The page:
Prosecutors: Rifles, tactical vest, journal, found at home of teen who took gun to Md. HS
MONTGOMERY COUNTY, Md. (WJLA) - Multiple firearms, including a shotgun and two rifles, ammunition, replica grenades, a ballistic vest, and a journal were located at the home of the student accused of bringing a loaded handgun and knife to Clarksburg High School last week.
The alarming revelation was made during a bond review for Alwin Chen, 18, in Montgomery County District Court Tuesday afternoon. Chen appeared via closed-circuit television (CCTV) wearing glasses and a green jail jumpsuit. He spoke with his legal team by telephone briefly, but otherwise kept quiet during the roughly 15-minute hearing.
Prosecutors with the Montgomery County State's Attorney's Office announced that Chen also had a "list of grievances" in his possession when pulled from an AP Psychology class Thursday afternoon. The list reportedly named students and matters pertaining to Clarksburg High School.
"The list of grievances against students and school, possibly a motive for why he was going to use the gun," assistant state's attorney Frank Lazzaro asserted in open court. "This is about as dangerous of a situation that the court could possibly imagine."
During police questioning, authorities say Chen changed his story. He initially stated he was going to "target practice" after school let out, but then explained he brought the two weapons to class for protective purposes because students had been harassing and bullying him.
Prosecutors also divulged that Chen had taken a gun to school on at least one prior occasion. However, they would not elaborate about when that offense occurred -or- if that information came to light before or after Chen's arrest.
On Thursday evening, authorities served a search warrant at the Germantown townhouse along Gunners Drive where Chen lived with his parents. Montgomery County Police say they uncovered the following items while scouring the residence:
•Two rifles, two handguns, shotgun,
•Inert (replica) grenades
•Replica electrical firing device (referred to as a clacker) - NOTE: In open court, an officer stated they seized a "detonator for a C-4 land mine." That appears to have been an incorrect statement.
•Journal, which reportedly made no "threat nor any expression of wanting to cause harm to anyone at the school." NOTE: This journal appears to be different than the "list of grievances" prosecutors repeatedly mentioned in court.
“He had written down a list of grievances and reasons why he brought the gun to school with him," Montgomery County State's Attorney John McCarthy stated Tuesday at the base of the courthouse steps. “He indicated that he had some difficulties with some other students in school, and because of those difficulties, he brought that gun to school.”
Defense attorneys David Felsen and Jill Michaels painted a very different picture of their teenage client, who is involved in sports and on the honor roll. In fact, Chen’s scholastic accomplishments had already generated “letters of acceptance” at universities in Florida and Maryland.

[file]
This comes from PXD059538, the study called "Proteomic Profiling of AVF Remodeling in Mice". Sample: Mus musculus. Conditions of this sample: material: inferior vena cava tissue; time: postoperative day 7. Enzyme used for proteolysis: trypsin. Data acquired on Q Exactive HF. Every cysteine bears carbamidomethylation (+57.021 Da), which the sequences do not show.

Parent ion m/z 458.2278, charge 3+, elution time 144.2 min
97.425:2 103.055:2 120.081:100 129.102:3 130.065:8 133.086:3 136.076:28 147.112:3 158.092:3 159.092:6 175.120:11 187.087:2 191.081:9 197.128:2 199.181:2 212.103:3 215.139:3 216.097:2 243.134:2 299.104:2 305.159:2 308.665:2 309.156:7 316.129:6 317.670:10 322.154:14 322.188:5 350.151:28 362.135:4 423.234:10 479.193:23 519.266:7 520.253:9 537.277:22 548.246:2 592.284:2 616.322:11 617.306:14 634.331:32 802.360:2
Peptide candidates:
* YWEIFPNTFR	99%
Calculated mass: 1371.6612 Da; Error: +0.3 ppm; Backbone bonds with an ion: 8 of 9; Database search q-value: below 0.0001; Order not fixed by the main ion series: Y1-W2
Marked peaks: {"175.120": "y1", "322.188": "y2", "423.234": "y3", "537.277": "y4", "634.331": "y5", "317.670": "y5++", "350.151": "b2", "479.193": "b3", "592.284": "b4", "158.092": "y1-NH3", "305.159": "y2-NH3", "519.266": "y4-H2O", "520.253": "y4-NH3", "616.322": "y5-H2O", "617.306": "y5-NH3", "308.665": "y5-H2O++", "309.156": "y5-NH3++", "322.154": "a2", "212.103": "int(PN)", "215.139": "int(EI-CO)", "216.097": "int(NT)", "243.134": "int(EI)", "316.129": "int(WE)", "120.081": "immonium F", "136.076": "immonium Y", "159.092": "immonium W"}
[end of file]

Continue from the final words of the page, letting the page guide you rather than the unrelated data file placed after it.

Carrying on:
“Mr. Chen is a scholarship-worthy student," Felsen remarked. “There is no allegation that he presented a danger.”
Felsen underscored that Chen has no prior criminal record, has career goals of becoming a police officer and/or joining the military, and had no intention of harming his fellow classmates or school staff.
"There is no hint of any mental health issue at all. In fact, I would refer the court to the principal who spoke about this client, and he said, 'There were no warning signs that Mr. Chen might bring a gun to school.' He called Chen a 'good student' who has come to school every day, doing the things that we tell kids to do – ‘Join the athletics team, join the clubs, get involved with school. That's what he was doing.’”
Reporters asked Felsen and Michaels about the prosecution's eyebrow-raising claims of a "list of grievances" allegedly found in Chen's possession at the time of his arrest. Their pointed response: bologna.
“As we understand it, those are not accurate descriptions of what was in the document," Felsen remarked. "We look forward to seeing it.”
As for the cache of weapons and mock explosives seized by police last week, Felsen claimed the items belong to a resident who is "legally authorized" to own such firearms, and added that it was "appropriate for these items to be in this house."
“People in Maryland are allowed to have weapons, and the fact that weapons exist in a home, does not make someone guilty of anything and doesn’t make somebody a danger," Felsen asserted.
Swayed by the alleged facts laid out by prosecutors in court, Montgomery County District Court Judge John Moffett denied Chen's bond and ordered that the 18-year-old undergo a mental health evaluation. The procedure will likely be completed within a week, at which point a new court date will be scheduled.
"I can't find any meaningful, legitimate reason to carry a handgun to school, much less a loaded handgun,” Judge Moffett remarked. "In this day and age, individuals with access to weapons, that pose a serious imminent danger or threat to the community, are not tagged with a neon sign or warning signs. In fact, they often blend into our community unnoticed.”
Both of Chen's parents were present in the courtroom, but did not care to comment to members of the media. Their son faces up to 11 years in prison.